portion of the online exhibit outlines a number of the major electrochemical
companies in operation at the time of the Pan-American Exposition in 1901.
While each of these companies produced different chemicals and alloys,
they all located their operations along the Niagara River so that they
could capitalize on access to a single resourcethe abundant and
inexpensive electricity produced by the Falls.
the map for a larger version - 419 K]
M. Hall, an inventor of the electrolytic process used to recover aluminum,
and metallurgist Alfred E. Hunt formed the Pittsburgh Reduction Company
in 1888. This was the first electrochemical company to contract with the
Niagara Falls Power Company. The Niagara plant was located approximately
1/4 mile up river from the power station and operation began in August
1895. In November 1896, a second plant began production below the falls,
using power produced by the Niagara Falls Hydroelectric Power and Manufacturing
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In addition to developing carborundum, Edward G. Acheson recognized that at high temperatures, graphite was formed by the decomposition of metallic carbides, specifically, the silicon carbide used in carborundum production. Graphite was an important compound at this time, and was used in the loop filaments for incandescent lamps. The Acheson Graphite Company, which graphitized calcine carbon and anthracite coal, was constructed near the Carborundum plant. It would eventually become part of Union Carbide.
and A. E. Acker developed a process to electrolyze molten sodium chloride
to produce caustic soda and chlorine. The chlorine gas was absorbed by
lime and used to produce bleaching powder. The Acker plant was located
on the edge of the gorge, on the Niagara River below the Falls. Like the
second Pittsburgh Reduction Company plant, Acker received direct current
from the Niagara Falls Hydroelectric Power and Manufacturing Company,
which was located only 1500 feet away.
This was a branch of Mathieson Alkali Works, Inc. of Providence, RI, which operated a circuit of Castner rocking mercury cells as a pilot plant producing caustic soda and bleaching power for a year starting in 1895 at their alkali plant in Saltville, VA. The Niagara plant was built just up river from the upper aluminum works on land acquired from the Power Company. Charles Vaughn arranged to graphitize carbon anodes in a Carborundum furnace in accordance with a Castner patent. The first cell room started operating in 1897 with 540 cells at 600 amperes, using rock salt from the Retsof mine. The plant was enlarged in 1901 with 2 more cell rooms. The chlorine was absorbed in lime to make bleaching powder.
company was formed to work the processes of H. Y. Castner for producing
sodium, sodium peroxide, and sodium cyanide. The company was formed by
the Roessler and Hasslacher Chemical Co. of NJ, the Aluminum Co. of Oldbury,
England, and the Scheide Anstalt Co. Metallic Sodium was produced by electrolyzing
molten caustic soda just above its melting point. Four rows of 30 pots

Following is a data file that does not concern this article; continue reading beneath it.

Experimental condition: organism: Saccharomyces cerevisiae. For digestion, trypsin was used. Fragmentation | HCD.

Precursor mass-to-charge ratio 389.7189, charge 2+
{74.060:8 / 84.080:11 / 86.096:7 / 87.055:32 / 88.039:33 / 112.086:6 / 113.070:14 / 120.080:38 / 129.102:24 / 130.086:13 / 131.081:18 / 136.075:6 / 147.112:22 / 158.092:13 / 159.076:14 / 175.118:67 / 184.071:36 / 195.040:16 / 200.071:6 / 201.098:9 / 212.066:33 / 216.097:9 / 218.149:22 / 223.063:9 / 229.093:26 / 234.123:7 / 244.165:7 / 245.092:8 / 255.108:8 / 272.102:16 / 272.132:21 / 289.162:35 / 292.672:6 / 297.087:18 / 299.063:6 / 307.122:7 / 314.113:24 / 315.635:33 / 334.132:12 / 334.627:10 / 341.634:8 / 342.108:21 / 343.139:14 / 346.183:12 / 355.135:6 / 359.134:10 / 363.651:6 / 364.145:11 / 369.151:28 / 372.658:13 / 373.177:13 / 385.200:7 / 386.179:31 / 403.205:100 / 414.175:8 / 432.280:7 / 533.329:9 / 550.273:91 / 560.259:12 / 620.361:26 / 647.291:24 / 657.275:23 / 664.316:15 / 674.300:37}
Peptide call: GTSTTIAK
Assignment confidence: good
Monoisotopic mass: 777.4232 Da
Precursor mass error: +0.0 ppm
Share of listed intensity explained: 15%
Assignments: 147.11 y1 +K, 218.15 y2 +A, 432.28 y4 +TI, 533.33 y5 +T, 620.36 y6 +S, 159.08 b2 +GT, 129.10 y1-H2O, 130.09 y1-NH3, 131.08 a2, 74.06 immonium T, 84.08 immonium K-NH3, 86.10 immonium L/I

operated at 1,200 amperes and 5 volts per pot, producing 6,250 pounds
of sodium per day and using 1,000 hp. The plant adjoined the Castner Electrolytic
Alkali Plant so that it was easy to roll drums of solid caustic soda from
one plant to the other.
Norton Emery was the old established firm from Worcester, MA that bought the Charles B. Jacobs patent for fusing bauxite in an electric furnace and allowing it to cool slowly whereby it acquired the hardness of corundum and the toughness of emery, making it suitable for abrasive wheels, stones, cloths and papers. The plant was situated about a mile above the upper power house and was in the charge of A. C. Higgins and S. F. Hall. Bauxite was first calcined to remove moisture and then fed into a vertical electric furnace. A batch was melted electrically, then cooled and left to cool further. Several furnaces consumed 500 hp. After cooling, the block was broken to convenient sizes, roughly graded and shipped to Worcester for further processing.
Isiah L. Roberts' diaphragm cells for
alkali-chlorine, were used by the Roberts Chemical Company, which built
a plant nearly 2 miles upriver from the Niagara Falls Power Company. Caustic
potash and bleaching powder were produced in a one-story frame building
using 500 hp. The Roberts Chemical Company became Niagara Alkali, then
finally part of Hooker Chemicals and Plastics Company.
plant of the American branch of the English Company, Albright and Wilson
of Oldbury, was located at the upper end of Power Company land. It used
1,000 hp. to make 1,000 pounds of electric furnace yellow phosphorus and
1,000 pounds of potassium chlorate per day. Sodium chlorate and perchlorate
were soon added. Phosphorus was produced in six electric furnaces of 50
hp. each using phosphate ore mixed with carbon and sand. Phosphorus distilled
from the furnace was condensed under water. A calcium silicate slag was
tapped out periodically. While platinum anodes were used originally in
the chlorate cells, graphite anodes were adapted soon after they became
available. This company would also become part of the Hooker Chemicals
and Plastics Company.